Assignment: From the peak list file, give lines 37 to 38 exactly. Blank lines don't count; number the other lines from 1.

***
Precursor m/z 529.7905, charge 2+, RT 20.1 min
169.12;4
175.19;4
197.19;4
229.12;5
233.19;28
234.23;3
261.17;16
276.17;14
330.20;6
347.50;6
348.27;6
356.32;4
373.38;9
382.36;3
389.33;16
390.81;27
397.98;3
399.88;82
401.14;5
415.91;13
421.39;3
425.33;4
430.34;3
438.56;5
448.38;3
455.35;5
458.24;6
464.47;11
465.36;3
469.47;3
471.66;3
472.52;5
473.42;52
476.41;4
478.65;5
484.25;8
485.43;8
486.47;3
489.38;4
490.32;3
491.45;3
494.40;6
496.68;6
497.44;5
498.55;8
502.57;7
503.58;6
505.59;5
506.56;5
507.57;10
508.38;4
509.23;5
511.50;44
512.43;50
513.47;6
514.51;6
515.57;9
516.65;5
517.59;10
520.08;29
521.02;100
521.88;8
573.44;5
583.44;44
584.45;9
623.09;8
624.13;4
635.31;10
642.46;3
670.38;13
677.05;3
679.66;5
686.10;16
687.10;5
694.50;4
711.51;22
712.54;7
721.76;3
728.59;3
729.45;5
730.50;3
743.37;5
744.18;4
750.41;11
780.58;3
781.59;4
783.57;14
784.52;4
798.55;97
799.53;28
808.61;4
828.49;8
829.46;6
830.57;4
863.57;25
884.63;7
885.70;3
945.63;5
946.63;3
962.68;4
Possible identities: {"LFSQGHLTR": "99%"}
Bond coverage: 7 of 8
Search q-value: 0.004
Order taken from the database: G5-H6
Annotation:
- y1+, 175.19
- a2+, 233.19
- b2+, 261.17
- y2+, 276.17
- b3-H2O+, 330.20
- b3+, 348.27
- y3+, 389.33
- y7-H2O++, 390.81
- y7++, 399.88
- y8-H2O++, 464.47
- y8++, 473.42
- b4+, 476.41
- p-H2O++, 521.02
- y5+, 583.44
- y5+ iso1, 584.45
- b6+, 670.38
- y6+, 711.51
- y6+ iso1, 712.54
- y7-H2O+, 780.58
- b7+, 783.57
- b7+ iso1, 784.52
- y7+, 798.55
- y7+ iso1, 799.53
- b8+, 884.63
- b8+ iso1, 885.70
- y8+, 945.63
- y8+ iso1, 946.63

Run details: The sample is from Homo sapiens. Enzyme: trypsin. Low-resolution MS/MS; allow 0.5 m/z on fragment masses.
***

484.25;8
485.43;8